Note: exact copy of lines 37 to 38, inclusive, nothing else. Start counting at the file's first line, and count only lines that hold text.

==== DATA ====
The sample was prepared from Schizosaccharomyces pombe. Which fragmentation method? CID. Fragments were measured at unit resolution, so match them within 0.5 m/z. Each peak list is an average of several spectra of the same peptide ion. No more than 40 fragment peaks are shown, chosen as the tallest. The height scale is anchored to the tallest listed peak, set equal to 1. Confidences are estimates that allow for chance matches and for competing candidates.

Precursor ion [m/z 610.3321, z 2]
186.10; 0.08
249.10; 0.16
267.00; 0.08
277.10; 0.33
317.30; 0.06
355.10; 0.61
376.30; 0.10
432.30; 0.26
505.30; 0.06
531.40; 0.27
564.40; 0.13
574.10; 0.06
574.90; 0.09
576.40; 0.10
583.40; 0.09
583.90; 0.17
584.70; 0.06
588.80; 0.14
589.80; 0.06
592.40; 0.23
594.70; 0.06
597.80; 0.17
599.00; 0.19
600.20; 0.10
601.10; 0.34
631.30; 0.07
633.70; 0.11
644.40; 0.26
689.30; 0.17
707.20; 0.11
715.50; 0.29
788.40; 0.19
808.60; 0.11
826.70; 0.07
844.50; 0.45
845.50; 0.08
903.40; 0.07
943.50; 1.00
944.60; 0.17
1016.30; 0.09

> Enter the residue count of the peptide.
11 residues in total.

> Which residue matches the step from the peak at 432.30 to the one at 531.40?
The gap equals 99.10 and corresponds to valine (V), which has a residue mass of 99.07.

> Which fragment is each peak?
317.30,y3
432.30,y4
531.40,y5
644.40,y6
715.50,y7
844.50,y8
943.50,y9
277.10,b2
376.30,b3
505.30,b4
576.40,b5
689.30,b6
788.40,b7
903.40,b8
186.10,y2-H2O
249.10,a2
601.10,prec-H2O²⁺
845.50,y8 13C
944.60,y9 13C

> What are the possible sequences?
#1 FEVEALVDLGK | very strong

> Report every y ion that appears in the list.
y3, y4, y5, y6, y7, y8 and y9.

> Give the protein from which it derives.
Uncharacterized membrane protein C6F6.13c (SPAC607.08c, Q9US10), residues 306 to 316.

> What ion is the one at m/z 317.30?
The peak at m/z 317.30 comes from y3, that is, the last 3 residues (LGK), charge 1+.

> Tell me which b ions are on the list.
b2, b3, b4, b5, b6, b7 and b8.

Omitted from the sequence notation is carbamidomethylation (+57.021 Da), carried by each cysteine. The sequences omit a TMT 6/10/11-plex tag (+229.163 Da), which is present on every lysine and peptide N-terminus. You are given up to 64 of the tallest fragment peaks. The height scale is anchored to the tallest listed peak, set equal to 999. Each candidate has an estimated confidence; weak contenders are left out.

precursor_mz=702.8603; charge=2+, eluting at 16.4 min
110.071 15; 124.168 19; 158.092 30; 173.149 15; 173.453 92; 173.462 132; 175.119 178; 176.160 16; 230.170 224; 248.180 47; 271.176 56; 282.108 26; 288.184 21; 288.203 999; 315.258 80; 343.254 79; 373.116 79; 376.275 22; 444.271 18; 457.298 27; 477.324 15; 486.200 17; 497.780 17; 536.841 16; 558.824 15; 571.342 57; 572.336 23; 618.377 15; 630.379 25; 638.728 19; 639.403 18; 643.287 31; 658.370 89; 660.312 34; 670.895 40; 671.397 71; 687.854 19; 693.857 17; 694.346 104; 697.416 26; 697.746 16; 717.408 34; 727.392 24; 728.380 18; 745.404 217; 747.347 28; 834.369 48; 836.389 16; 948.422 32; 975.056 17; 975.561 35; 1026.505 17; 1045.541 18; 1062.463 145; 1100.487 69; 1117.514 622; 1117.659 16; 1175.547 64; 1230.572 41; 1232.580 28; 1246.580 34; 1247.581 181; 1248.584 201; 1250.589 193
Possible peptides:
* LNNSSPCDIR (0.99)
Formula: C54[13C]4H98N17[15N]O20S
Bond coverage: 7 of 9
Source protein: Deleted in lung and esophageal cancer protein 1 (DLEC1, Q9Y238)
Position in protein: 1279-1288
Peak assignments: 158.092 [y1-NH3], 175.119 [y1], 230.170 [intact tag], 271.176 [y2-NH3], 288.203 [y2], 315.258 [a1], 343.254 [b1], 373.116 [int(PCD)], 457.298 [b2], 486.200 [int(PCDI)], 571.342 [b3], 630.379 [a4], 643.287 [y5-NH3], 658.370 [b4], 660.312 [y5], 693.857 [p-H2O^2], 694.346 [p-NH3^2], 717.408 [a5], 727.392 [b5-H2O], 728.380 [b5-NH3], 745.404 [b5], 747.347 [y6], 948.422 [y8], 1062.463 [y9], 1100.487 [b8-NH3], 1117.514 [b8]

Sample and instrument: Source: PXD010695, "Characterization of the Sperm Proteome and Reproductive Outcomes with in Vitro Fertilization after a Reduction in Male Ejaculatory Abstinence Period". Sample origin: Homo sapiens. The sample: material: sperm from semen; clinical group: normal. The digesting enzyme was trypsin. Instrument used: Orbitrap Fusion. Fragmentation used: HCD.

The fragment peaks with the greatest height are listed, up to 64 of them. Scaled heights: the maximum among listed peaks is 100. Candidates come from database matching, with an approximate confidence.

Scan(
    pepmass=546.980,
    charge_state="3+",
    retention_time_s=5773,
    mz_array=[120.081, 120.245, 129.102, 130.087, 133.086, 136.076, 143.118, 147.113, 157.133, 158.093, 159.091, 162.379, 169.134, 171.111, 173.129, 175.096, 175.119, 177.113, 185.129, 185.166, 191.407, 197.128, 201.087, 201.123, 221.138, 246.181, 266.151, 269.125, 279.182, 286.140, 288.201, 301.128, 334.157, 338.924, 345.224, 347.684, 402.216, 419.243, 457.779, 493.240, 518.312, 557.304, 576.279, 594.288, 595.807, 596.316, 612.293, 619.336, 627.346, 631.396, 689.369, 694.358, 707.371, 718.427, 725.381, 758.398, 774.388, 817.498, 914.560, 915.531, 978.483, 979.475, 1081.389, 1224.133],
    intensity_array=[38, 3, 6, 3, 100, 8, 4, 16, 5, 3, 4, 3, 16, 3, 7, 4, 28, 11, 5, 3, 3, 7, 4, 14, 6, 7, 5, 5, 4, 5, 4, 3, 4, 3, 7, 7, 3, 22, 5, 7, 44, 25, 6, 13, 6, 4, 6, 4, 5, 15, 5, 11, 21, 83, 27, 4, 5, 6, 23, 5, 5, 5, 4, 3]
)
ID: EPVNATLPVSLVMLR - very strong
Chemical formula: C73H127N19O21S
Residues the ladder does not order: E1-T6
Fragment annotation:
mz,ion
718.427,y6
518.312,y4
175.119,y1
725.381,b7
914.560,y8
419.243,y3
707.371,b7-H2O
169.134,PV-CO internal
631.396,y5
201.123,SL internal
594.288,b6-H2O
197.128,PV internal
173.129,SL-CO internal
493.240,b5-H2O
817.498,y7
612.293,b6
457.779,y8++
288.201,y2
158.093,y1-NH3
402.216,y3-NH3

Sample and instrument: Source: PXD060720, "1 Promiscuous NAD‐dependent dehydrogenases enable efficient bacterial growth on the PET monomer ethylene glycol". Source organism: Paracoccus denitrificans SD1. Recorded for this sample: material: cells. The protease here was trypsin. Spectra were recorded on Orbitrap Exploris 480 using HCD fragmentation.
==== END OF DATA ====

844.50; 0.45
845.50; 0.08